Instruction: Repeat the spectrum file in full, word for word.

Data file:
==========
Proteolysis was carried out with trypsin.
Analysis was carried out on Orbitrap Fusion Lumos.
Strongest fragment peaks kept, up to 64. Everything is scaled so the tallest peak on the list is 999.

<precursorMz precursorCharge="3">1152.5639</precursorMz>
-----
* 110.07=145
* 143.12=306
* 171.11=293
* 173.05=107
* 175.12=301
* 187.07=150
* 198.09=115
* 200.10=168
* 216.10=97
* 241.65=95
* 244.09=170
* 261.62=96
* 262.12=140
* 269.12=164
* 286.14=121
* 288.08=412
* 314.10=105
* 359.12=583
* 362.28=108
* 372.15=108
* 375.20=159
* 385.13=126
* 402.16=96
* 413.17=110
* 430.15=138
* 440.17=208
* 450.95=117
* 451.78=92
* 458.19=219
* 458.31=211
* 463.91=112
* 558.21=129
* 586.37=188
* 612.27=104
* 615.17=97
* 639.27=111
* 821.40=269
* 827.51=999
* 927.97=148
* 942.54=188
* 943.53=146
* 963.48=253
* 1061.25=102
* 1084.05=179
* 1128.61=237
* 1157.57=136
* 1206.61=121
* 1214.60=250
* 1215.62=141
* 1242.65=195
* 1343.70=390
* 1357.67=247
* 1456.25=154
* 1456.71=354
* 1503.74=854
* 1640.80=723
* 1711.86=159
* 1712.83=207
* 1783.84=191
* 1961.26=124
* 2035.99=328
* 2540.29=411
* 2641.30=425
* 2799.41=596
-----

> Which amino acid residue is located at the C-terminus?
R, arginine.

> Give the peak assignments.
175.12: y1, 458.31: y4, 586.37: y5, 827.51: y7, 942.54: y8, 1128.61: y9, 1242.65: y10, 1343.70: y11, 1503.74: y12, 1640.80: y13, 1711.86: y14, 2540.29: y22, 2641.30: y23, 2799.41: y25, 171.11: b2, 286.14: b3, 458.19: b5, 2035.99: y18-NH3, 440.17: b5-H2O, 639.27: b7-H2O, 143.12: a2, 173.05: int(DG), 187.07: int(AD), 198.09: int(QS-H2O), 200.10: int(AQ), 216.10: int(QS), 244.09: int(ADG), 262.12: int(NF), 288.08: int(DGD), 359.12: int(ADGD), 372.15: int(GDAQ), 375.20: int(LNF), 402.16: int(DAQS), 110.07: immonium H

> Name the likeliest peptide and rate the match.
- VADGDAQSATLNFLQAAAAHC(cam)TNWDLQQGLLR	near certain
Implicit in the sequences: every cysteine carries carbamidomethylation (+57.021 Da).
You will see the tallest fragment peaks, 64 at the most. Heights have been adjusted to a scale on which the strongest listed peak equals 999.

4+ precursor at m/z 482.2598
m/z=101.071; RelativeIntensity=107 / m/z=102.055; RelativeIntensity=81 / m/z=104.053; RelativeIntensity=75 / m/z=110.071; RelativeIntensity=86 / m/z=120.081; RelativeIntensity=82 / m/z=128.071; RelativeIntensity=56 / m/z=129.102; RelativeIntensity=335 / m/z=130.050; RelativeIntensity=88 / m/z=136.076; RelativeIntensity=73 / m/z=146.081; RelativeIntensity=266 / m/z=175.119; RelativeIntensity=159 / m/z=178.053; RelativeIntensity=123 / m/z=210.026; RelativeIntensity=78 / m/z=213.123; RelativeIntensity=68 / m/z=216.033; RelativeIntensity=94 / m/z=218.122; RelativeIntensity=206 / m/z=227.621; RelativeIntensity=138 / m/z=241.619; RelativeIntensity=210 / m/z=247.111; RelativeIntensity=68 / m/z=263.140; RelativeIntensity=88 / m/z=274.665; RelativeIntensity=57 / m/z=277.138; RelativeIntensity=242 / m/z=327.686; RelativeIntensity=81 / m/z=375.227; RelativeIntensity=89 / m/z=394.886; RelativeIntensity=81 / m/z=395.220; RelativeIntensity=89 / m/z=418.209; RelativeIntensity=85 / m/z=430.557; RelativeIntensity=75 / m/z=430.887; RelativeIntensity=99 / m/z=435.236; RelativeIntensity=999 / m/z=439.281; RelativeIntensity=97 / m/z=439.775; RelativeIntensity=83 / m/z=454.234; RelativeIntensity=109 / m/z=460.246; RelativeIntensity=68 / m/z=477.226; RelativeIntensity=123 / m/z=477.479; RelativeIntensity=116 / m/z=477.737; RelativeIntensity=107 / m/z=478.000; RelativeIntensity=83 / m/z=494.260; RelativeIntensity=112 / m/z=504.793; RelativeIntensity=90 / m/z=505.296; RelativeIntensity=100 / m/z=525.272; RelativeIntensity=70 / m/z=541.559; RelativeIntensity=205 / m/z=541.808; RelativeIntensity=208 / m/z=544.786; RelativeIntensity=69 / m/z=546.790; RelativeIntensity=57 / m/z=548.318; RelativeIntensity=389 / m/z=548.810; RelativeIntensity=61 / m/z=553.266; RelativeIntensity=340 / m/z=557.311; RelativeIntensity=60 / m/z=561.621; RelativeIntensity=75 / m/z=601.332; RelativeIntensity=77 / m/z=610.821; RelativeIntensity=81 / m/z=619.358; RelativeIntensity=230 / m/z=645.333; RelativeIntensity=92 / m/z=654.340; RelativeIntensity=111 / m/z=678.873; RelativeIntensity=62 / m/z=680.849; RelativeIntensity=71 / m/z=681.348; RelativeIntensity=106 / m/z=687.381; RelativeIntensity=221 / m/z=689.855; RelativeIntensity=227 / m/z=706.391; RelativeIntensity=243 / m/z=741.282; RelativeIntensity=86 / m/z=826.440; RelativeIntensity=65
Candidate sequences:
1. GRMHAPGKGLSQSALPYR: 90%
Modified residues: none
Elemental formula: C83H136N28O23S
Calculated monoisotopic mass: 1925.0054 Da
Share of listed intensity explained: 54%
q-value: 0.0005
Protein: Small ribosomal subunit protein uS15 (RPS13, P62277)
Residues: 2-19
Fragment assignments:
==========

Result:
Proteolysis was carried out with trypsin.
Analysis was carried out on Orbitrap Fusion Lumos.
Strongest fragment peaks kept, up to 64. Everything is scaled so the tallest peak on the list is 999.

<precursorMz precursorCharge="3">1152.5639</precursorMz>
-----
* 110.07=145
* 143.12=306
* 171.11=293
* 173.05=107
* 175.12=301
* 187.07=150
* 198.09=115
* 200.10=168
* 216.10=97
* 241.65=95
* 244.09=170
* 261.62=96
* 262.12=140
* 269.12=164
* 286.14=121
* 288.08=412
* 314.10=105
* 359.12=583
* 362.28=108
* 372.15=108
* 375.20=159
* 385.13=126
* 402.16=96
* 413.17=110
* 430.15=138
* 440.17=208
* 450.95=117
* 451.78=92
* 458.19=219
* 458.31=211
* 463.91=112
* 558.21=129
* 586.37=188
* 612.27=104
* 615.17=97
* 639.27=111
* 821.40=269
* 827.51=999
* 927.97=148
* 942.54=188
* 943.53=146
* 963.48=253
* 1061.25=102
* 1084.05=179
* 1128.61=237
* 1157.57=136
* 1206.61=121
* 1214.60=250
* 1215.62=141
* 1242.65=195
* 1343.70=390
* 1357.67=247
* 1456.25=154
* 1456.71=354
* 1503.74=854
* 1640.80=723
* 1711.86=159
* 1712.83=207
* 1783.84=191
* 1961.26=124
* 2035.99=328
* 2540.29=411
* 2641.30=425
* 2799.41=596
-----

> Which amino acid residue is located at the C-terminus?
R, arginine.

> Give the peak assignments.
175.12: y1, 458.31: y4, 586.37: y5, 827.51: y7, 942.54: y8, 1128.61: y9, 1242.65: y10, 1343.70: y11, 1503.74: y12, 1640.80: y13, 1711.86: y14, 2540.29: y22, 2641.30: y23, 2799.41: y25, 171.11: b2, 286.14: b3, 458.19: b5, 2035.99: y18-NH3, 440.17: b5-H2O, 639.27: b7-H2O, 143.12: a2, 173.05: int(DG), 187.07: int(AD), 198.09: int(QS-H2O), 200.10: int(AQ), 216.10: int(QS), 244.09: int(ADG), 262.12: int(NF), 288.08: int(DGD), 359.12: int(ADGD), 372.15: int(GDAQ), 375.20: int(LNF), 402.16: int(DAQS), 110.07: immonium H

> Name the likeliest peptide and rate the match.
- VADGDAQSATLNFLQAAAAHC(cam)TNWDLQQGLLR	near certain
Implicit in the sequences: every cysteine carries carbamidomethylation (+57.021 Da).
You will see the tallest fragment peaks, 64 at the most. Heights have been adjusted to a scale on which the strongest listed peak equals 999.

4+ precursor at m/z 482.2598
m/z=101.071; RelativeIntensity=107 / m/z=102.055; RelativeIntensity=81 / m/z=104.053; RelativeIntensity=75 / m/z=110.071; RelativeIntensity=86 / m/z=120.081; RelativeIntensity=82 / m/z=128.071; RelativeIntensity=56 / m/z=129.102; RelativeIntensity=335 / m/z=130.050; RelativeIntensity=88 / m/z=136.076; RelativeIntensity=73 / m/z=146.081; RelativeIntensity=266 / m/z=175.119; RelativeIntensity=159 / m/z=178.053; RelativeIntensity=123 / m/z=210.026; RelativeIntensity=78 / m/z=213.123; RelativeIntensity=68 / m/z=216.033; RelativeIntensity=94 / m/z=218.122; RelativeIntensity=206 / m/z=227.621; RelativeIntensity=138 / m/z=241.619; RelativeIntensity=210 / m/z=247.111; RelativeIntensity=68 / m/z=263.140; RelativeIntensity=88 / m/z=274.665; RelativeIntensity=57 / m/z=277.138; RelativeIntensity=242 / m/z=327.686; RelativeIntensity=81 / m/z=375.227; RelativeIntensity=89 / m/z=394.886; RelativeIntensity=81 / m/z=395.220; RelativeIntensity=89 / m/z=418.209; RelativeIntensity=85 / m/z=430.557; RelativeIntensity=75 / m/z=430.887; RelativeIntensity=99 / m/z=435.236; RelativeIntensity=999 / m/z=439.281; RelativeIntensity=97 / m/z=439.775; RelativeIntensity=83 / m/z=454.234; RelativeIntensity=109 / m/z=460.246; RelativeIntensity=68 / m/z=477.226; RelativeIntensity=123 / m/z=477.479; RelativeIntensity=116 / m/z=477.737; RelativeIntensity=107 / m/z=478.000; RelativeIntensity=83 / m/z=494.260; RelativeIntensity=112 / m/z=504.793; RelativeIntensity=90 / m/z=505.296; RelativeIntensity=100 / m/z=525.272; RelativeIntensity=70 / m/z=541.559; RelativeIntensity=205 / m/z=541.808; RelativeIntensity=208 / m/z=544.786; RelativeIntensity=69 / m/z=546.790; RelativeIntensity=57 / m/z=548.318; RelativeIntensity=389 / m/z=548.810; RelativeIntensity=61 / m/z=553.266; RelativeIntensity=340 / m/z=557.311; RelativeIntensity=60 / m/z=561.621; RelativeIntensity=75 / m/z=601.332; RelativeIntensity=77 / m/z=610.821; RelativeIntensity=81 / m/z=619.358; RelativeIntensity=230 / m/z=645.333; RelativeIntensity=92 / m/z=654.340; RelativeIntensity=111 / m/z=678.873; RelativeIntensity=62 / m/z=680.849; RelativeIntensity=71 / m/z=681.348; RelativeIntensity=106 / m/z=687.381; RelativeIntensity=221 / m/z=689.855; RelativeIntensity=227 / m/z=706.391; RelativeIntensity=243 / m/z=741.282; RelativeIntensity=86 / m/z=826.440; RelativeIntensity=65
Candidate sequences:
1. GRMHAPGKGLSQSALPYR: 90%
Modified residues: none
Elemental formula: C83H136N28O23S
Calculated monoisotopic mass: 1925.0054 Da
Share of listed intensity explained: 54%
q-value: 0.0005
Protein: Small ribosomal subunit protein uS15 (RPS13, P62277)
Residues: 2-19
Fragment assignments: